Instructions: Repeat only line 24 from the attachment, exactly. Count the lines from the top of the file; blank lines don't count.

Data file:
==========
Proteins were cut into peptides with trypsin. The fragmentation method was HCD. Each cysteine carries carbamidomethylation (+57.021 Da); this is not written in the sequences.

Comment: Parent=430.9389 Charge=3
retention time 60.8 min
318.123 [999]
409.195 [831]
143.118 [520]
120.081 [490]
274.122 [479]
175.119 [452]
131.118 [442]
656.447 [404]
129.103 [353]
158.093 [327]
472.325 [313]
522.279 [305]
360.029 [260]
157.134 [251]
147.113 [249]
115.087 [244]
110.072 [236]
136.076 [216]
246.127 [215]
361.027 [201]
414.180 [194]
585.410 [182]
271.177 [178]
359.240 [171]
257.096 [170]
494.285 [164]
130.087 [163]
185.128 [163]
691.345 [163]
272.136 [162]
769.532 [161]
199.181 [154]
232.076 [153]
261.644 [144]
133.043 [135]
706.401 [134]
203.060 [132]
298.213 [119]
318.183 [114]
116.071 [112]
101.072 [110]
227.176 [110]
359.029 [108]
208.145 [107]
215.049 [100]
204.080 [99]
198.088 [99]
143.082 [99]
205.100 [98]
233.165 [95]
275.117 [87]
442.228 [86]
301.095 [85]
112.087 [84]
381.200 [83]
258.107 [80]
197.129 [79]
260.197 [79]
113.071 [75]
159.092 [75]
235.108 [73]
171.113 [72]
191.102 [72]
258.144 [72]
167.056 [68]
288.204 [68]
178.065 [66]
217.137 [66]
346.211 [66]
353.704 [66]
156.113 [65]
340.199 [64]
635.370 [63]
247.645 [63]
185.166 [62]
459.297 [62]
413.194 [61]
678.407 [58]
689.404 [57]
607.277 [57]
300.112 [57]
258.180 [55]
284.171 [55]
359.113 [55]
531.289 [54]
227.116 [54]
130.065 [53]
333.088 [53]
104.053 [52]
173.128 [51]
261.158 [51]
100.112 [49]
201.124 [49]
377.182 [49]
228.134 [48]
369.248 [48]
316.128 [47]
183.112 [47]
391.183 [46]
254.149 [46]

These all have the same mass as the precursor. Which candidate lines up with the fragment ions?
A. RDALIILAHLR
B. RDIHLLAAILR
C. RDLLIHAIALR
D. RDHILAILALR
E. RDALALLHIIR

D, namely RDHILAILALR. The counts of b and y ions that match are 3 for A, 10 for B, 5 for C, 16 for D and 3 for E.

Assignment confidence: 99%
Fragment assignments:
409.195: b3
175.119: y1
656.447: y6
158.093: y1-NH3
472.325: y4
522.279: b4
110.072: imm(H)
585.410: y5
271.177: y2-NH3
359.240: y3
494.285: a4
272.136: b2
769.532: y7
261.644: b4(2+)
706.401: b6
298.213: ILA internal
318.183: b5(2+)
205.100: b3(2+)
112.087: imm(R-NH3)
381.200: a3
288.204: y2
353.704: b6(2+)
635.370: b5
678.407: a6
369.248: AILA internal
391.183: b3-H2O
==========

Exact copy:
414.180 [194]